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U.S. Special Operations Command (SOCOM) plans to replace all of its Black Hawks with some version of the Future Long Range Assault Aircraft (FLRAA), but will keep flying the H-6 Little Bird if the Army chooses a future attack helicopter that can’t carry troops.
SOCOM is in lock step with the Army-led Future Vertical Lift (FVL) program and even contributes funding to ensure requirements for commando aircraft are considered as FLRAA and the Future Attack Reconnaissance Aircraft (FARA) are developed, said Geoffrey Downer, director of special aviation programs at Army Aviation and Missile Command (AMCOM). Downer will assume the role of SOCOM’s rotary wing program executive officer on June 1.
“We’re working collaboratively with the Army,” Downer told reporters during a conference call organized by the National Defense Industrial Association as part of the Virtual Special Operations Force Industry Conference. “They are still defining what their mission equipment packages are, so we’ve defined our overarching requirements.”
Downer already serves on the Army’s Aviation “Six Pack Plus One” that includes BGen Walter Rugen, head of the FVL Cross Functional Team; Aviation Program Executive Officer Pat Mason and BGen Allan M. Pepin, commander of Army Special Operations Aviation Command, which primarily oversees operation of the 160th Special Operations Aviation Regiment, called the Night Stalkers. The 160th primarily flies the M/AH-6 Little Bird or “Killer Egg”, the SOF-peculiar MH-60 assault version of the Black Hawk, and the MH-47G.
“On those programs, we’re constantly looking for ways of improving the performance of those platforms in addition to recapitalizing them,” Downer said. As SOCOM watches the Big Army roll out FVL, it is also preparing to start building new A/MH-6 Little Birds and to upgrade its MH-47G Chinooks to Block II configuration, which includes a more robust airframe and increased lift capacity, among other performance enhancements.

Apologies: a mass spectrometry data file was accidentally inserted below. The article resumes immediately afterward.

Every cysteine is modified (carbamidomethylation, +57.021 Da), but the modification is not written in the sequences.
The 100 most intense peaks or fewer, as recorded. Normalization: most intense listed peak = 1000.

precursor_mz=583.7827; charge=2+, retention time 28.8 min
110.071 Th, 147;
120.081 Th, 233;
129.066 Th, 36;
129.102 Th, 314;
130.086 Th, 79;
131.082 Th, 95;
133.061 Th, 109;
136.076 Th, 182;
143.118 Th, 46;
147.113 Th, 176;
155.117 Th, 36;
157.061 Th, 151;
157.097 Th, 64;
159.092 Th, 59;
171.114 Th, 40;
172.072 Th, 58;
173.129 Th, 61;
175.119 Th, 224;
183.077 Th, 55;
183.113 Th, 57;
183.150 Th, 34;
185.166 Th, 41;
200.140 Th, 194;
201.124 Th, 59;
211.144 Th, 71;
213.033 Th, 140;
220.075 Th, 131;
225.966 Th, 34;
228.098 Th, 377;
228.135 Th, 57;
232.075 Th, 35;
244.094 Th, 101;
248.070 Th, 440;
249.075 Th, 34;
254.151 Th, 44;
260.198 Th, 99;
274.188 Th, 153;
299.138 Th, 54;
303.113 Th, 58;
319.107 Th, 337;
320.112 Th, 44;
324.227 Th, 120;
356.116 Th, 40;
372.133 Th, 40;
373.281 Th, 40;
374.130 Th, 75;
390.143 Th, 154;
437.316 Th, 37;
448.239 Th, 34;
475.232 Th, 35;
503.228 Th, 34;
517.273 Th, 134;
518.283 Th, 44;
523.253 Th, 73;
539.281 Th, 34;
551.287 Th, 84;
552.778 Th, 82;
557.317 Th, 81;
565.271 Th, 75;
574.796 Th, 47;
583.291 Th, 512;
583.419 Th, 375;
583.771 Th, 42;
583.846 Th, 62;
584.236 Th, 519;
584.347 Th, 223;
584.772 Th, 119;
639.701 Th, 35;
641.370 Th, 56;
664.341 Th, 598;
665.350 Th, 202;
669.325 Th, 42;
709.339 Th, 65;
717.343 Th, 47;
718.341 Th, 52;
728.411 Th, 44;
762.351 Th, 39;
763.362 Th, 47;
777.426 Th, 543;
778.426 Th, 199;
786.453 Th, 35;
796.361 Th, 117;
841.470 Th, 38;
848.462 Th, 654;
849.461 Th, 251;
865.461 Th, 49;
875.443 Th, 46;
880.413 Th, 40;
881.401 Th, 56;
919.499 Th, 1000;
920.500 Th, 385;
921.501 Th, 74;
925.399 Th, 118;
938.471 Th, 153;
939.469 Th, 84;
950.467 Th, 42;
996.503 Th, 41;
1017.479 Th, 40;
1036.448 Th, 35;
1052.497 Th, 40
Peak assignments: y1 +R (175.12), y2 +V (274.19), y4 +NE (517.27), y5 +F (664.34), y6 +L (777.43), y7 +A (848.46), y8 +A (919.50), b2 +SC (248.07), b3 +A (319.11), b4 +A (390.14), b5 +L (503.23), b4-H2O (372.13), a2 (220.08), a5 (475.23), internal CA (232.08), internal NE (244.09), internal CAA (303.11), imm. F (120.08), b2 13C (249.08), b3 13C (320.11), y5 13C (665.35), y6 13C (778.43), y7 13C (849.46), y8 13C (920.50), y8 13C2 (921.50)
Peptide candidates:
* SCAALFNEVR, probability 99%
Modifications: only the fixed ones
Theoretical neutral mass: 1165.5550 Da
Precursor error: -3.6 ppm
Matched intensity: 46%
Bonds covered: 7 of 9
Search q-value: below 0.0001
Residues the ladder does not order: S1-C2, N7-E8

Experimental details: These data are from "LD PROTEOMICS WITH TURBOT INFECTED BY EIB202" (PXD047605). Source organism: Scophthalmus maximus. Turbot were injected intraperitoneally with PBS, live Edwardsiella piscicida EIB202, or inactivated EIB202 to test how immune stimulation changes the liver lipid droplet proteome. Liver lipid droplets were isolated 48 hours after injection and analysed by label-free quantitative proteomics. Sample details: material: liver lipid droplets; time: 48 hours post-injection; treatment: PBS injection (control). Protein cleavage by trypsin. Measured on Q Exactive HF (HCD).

SOCOM is looking intently at FLRAA as a replacement for its MH-60 Black Hawks, but wants aerial refueling capability. The SOF version also will need to fit on a C-17 aircraft, he said.
Army leadership has decided to incorporate provisions for eventual installation of aerial refueling capability in FLRAA but will not develop the full system, including the aerial refueling probe up front. SOCOM is “picking up that activity to make sure we incorporate that probe because it will be a foundation for our aircraft,” Downer said.
“I’m anticipating that . . . virtually 100 percent of our fleet will incorporate FLRAA aircraft in the future, and at some point we will look at how we divest ourselves of our MH-60 aircraft to the more capable, higher-performing, faster FLRAA aircraft,” Downer said.
While the Army is developing FARA to replace the OH-58D Kiowa Warrior armed aerial scout, Special Operations wants to retain the troop-carrying capacity of the MH-6, Downer said.
The Army recently narrowed the field of FARA hopefuls to two: Sikorsky’s Raider X compound coaxial helicopter and the Bell 360 Invictus, a single-main-rotor conventional helicopter. Both will carry internal, side-deploying weapons stores, but Raider X can be configured to carry troops while the 360 cannot.
“As we have requirements unique to SOF for the larger platform, we have similar requirements for the smaller platform,” Downer said. SOCOM needs a transportable future attack aircraft and aerial refueling capability, “but the key one is we want to be able to carry four troops, objective, six troops threshold inside the platform.
“That provides an interesting problem for us in the future where if they downselect to one of those solutions, if they’re not able to carry troops, then we might end up with a mixed fleet going forward with FARA aircraft to do the attack missions, and then the [Little Bird] or a future version of the [Little Bird] to do our assault missions.”